FORT LAUDERDALE (CBSMiami / AP) – A judge has denied a petition from attorneys for confessed parkland shooter Nikolas Cruz, who attempted to see testimony and evidence presented to the grand jury who indicted him in March 2018.
Under Florida law, these proceedings are usually secret, and District Judge Elizabeth Scherer said she saw no reason to bring this up.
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Cruz’s attorneys had argued that it was unfair that the prosecutors who brought the case to the grand jury have access to transcripts and evidence and can use them to intercept witnesses whose testimony is changing, but they cannot.
Prosecutors argued that Cruz’s lawyers could request certain transcripts if they can prove that certain witnesses changed their testimony, but giving them all of the transcripts now would be a “fishing expedition”.
Prosecutor Jeff Marcus also argued that Cruz’s attorneys should not be allowed to use negligence by his therapists, school officials, or campus security guards as mitigating factors during the death penalty of his trial if he is convicted.
For example, Marcus told Scherer that Cruz’s lawyers should not be allowed to argue that his responsibility for the deaths is diminished by the school violating its security procedures by unlocking its gates before release and leaving them unguarded so he can sneak in may argue that his actions are mitigated by the fact that some students who were shot did not follow mass shooting protocols taught to them, Marcus said.
“This is arguably a third party fault directly related to the defendant, but it does not reduce his moral guilt,” said Marcus.
Cruz attorney Melisa McNeill said her side would never use extenuating circumstances “as an excuse, defense or justification for the crimes committed”. But, she said, if he is convicted and asked to choose between the death penalty and life imprisonment, the jury must be aware of all of the circumstances surrounding Cruz, his life, and the shootings.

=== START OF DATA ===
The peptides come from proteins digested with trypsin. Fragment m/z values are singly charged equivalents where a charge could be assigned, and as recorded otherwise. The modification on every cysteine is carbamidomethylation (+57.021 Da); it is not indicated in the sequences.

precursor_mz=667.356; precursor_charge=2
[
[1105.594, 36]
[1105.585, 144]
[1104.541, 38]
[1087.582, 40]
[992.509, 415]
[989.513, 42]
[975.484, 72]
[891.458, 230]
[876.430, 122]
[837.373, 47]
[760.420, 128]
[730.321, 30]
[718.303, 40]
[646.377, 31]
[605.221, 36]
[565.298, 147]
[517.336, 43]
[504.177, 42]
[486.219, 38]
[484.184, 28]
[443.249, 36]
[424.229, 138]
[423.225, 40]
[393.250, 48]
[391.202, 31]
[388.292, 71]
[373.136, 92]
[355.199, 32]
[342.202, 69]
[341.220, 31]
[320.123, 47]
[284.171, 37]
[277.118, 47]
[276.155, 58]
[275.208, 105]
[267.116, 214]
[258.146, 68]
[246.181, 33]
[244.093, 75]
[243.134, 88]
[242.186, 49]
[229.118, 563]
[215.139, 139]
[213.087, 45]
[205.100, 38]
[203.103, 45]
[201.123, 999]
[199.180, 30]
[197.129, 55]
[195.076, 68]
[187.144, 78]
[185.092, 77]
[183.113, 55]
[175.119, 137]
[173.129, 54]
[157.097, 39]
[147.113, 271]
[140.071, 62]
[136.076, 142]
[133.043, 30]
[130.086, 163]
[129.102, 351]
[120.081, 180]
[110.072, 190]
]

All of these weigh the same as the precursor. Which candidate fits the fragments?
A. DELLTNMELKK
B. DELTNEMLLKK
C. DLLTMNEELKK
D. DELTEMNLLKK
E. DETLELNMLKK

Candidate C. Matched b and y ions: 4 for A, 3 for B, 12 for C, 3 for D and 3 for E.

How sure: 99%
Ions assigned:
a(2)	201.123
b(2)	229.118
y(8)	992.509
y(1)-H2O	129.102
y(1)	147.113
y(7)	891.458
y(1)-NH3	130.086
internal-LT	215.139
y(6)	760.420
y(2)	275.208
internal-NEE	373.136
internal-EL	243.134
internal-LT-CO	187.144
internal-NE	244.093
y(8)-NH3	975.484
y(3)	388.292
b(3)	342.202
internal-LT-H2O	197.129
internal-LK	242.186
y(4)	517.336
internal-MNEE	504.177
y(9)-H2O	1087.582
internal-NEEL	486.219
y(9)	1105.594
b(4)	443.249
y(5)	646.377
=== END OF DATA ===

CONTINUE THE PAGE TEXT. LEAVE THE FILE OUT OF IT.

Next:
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“We have this concept of mitigation because it avoids the risk of the death penalty being imposed on those who qualify for a less severe or severe sentence,” said McNeill.
Scherer said she would soon rule. She denied two more arguments from Cruz’s lawyers on Wednesday:
– That separate juries deal with the guilt phase and, if applicable, the conviction phase. Scherer said that both phases are usually dealt with by a jury and they see no reason to deviate in this case.
– That Cruz’s lawyers are allowed to eliminate more than 10 potential jurors during the jury selection process for no reason. She said they’ll likely be allowed to eliminate more once the jury selection is underway, but it’s premature to make that decision now.
Cruz, 22, pleaded not guilty to the February 14, 2018 shootings at Marjory Stoneman Douglas High School that left 17 dead and 17 injured. His lawyers said he would plead guilty in exchange for a life sentence. The public prosecutor’s office has rejected this offer and is demanding the death penalty.
No court date has been set as the pandemic slowed preparations. Scherer has started holding regular hearings to clarify issues that need to be decided before jury selection begins.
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